Bellydance: It?s a funny sounding word and it typically evokes funny responses in people.
For some, it?s eye-candy entertainment. For others, an almost spiritual expression that integrates the mind and body. Or it?s a fun form of exercise, a holistic treatment for a stiff back, a sensual expression of culture, a performance art.
For Ellicott City resident Rebecca Snyder, a bellydancer of five years, it was a way to meet people. "For me, dancing is a community endeavor. I started to meet friends, to take part in a creative project together," she said. Snyder, who is an acupuncturist by trade, created a class called "Belly Gong," that combines aspects of Qigong, an offshoot of Chinese medicine involving various breathing patterns in coordination with different body motions and postures.
"It?s less a performance-oriented class and more a self-awareness-body-exploration-meditation class. It?s about becoming more in tune with your body; it?s really strengthening. The way you use your body, it?s like doing isometric exercises, so you can get really strong, but it?s calming for the mind.
"I?ve had students with back injuries who have had improvement. One student had Lyme disease and could find no form of exercise she could do. She came to class and received a lot of benefit from bellydancing, getting flexibility without feeling pain," she said.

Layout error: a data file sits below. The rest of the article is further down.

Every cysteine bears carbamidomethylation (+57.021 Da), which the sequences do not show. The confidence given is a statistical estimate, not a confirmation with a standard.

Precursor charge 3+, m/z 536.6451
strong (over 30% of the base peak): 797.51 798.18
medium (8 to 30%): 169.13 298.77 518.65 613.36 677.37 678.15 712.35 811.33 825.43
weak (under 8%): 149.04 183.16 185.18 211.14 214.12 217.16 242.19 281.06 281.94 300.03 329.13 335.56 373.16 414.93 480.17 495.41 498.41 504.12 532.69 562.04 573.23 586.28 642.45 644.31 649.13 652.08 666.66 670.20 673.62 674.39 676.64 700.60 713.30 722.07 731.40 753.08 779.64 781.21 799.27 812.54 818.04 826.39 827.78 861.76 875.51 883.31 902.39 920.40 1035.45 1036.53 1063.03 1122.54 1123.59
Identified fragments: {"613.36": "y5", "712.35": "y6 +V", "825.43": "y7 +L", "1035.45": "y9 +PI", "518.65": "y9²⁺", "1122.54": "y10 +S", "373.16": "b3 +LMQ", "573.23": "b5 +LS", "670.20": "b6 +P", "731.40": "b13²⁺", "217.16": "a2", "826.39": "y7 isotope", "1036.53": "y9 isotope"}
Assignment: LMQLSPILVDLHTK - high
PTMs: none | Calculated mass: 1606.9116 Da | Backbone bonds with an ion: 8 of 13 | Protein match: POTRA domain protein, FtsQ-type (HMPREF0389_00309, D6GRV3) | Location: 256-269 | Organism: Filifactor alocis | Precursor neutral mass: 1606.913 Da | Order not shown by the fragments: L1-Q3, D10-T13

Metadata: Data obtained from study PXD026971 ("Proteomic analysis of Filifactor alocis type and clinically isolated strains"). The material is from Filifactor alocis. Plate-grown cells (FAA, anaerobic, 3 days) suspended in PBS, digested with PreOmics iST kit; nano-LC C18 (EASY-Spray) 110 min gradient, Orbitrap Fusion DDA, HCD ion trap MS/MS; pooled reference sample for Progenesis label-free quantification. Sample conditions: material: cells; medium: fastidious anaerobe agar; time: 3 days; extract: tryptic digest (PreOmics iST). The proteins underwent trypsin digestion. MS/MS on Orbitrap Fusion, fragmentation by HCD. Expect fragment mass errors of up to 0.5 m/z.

Snyder studied bellydance with Piper Hunt, a bellydancer of nearly 30 years who during the 1980s and ?90s, "did 30 shows a week, from San Francisco to Montreal." Today, while she continues to teach, she limits herself to a few performances at galas, such as those hosted by the Baltimore Museum of Art. It?s as much time as her career as a molecular biologist will allow.
"Studying at Hopkins, you?d be surprised how many scientists are piano players, violinists, artists in oils and pencil. People don?t realize that science requires a huge amount of creativity. To become a scientist, you have to spend many years perfecting your knowledge, and as an artist,or dancer or musician, you spend years perfecting your talent. It?s the same in science as it is for dancers," Hunt said.
Snyder says that "nothing special" is needed for bellydancing, "most people will wear yoga pants and short top so you can see you?re belly in case you?re doing abdominal work. That and a hip scarf is usually all you need. Classes typically cost "about $12 or $13," and students can expect "at least a year?s worth of instruction to become proficient. It really depends on the person. It could take one to three years to get the hang of it ? it?s hard," she admits. The hardest part, she says, "Most people aren?t aware of their bodies. To do bellydance, you have to have a lot of control and developing that self-awareness is the hardest part," Snyder said. But rest assured, bellydancing is fun. "You listen to great music and have the joy of the dance," she said.
TO LEARN MORE
» Rebecca Snyder teaches bellydance Mondays, 6:30 to 8 p.m. at the Tai Sophia Institute in Laurel; Tuesdays at 7 p.m. at Breathe Bookstore in Hampden; and Thursdays at 6:30 and 7:30 p.m. at the Avalon Studio in Catonsville.
» Piper Hunt teaches bellydance Mondays, 7 to 9:30 p.m. at the Meadow Mill Athletic Club in Hampden. Learn more about the art of this dance at www.pipermethod.com and www.Daughter